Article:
By Rob Callaghan
Last winter, educators at the Bronx Community Charter School organized a UFT chapter, citing the need for teachers’ voices in the school’s operation. This February, they unanimously ratified their first collective-bargaining agreement, which features teacher-led committees.
“This is a foundation that allows us to work together to address issues as an entire community, including our parents,” said founding 2nd-grade teacher Chris Whitney.
The Bronx Community Charter School, located just north of the New York Botanical Garden, on Feb. 12 approved the two-year contract, which covers the 43 teachers, instructional assistants, school counselors, data managers, and school aides at the elementary school.
In an effort to ensure that educators’ ideas and concerns were incorporated in the operation of the school, the contract includes a leadership committee and four other standing committees, each with majority staff representation, to provide input on curriculum, professional development, the school’s calendar and programming, and hiring and staffing decisions. All members at the school will serve on at least one standing committee. The curriculum committee will have staff representation from each grade.
The contract also strengthens due process for the staff. According to the new accord, arbitration will be the final step for all grievances and terminations. Monique Dols, a K-2 math intervention teacher, noted how important it is to have a due-process structure as a basic requirement for ensuring the respect and dignity that all educators deserve.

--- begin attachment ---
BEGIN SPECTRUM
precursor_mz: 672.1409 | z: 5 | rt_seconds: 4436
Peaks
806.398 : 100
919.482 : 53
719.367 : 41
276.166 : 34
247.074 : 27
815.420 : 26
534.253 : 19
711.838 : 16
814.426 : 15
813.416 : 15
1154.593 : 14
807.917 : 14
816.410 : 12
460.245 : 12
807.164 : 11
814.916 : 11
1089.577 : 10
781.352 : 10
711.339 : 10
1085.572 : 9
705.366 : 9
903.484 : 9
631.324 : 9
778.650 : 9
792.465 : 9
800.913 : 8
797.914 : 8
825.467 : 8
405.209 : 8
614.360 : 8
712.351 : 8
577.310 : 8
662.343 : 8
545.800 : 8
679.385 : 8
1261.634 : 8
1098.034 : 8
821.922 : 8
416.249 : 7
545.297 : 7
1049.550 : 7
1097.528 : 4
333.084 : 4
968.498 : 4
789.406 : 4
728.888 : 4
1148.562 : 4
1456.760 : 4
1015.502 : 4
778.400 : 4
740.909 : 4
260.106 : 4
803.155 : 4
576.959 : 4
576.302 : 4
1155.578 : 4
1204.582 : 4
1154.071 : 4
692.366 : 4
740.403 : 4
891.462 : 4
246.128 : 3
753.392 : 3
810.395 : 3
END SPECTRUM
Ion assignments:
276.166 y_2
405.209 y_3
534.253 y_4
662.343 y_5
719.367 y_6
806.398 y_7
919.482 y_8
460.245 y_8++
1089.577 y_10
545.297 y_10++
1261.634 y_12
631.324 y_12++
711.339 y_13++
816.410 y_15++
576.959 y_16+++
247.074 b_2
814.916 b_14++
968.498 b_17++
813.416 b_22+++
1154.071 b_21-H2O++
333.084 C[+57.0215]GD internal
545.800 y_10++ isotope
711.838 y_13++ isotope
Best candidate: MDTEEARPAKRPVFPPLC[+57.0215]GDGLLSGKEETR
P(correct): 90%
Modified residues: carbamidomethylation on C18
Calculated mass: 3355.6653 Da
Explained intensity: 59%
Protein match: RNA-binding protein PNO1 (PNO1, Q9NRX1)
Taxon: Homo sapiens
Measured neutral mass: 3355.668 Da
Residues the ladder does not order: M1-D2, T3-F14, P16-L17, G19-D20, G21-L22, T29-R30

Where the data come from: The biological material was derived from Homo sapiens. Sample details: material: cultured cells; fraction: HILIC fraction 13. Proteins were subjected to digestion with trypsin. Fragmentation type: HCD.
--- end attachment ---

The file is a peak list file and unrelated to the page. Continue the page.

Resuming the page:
The agreement also includes a salary schedule that rewards educators for their experience.
Soon after the staff went public with their decision to join the UFT in January 2013, the school’s leadership voluntarily recognized the union. Two months later, in March, the school’s Board of Trustees formally recognized the educators’ union, and the UFT and the board began negotiations.
Fourth-grade teacher John Kruger, who was very active in the negotiations committee, noted how collegial the negotiating process was. “The contract really feels like a shared vision,” he said.
The Bronx Community Charter School, which was founded in 2008 with 100 children in kindergarten and 1st grade, currently serves approximately 300 students in grades K-5, with plans to expand through grade 8 by 2016.
Originally published in the March 27, 2014 issue of the New York Teacher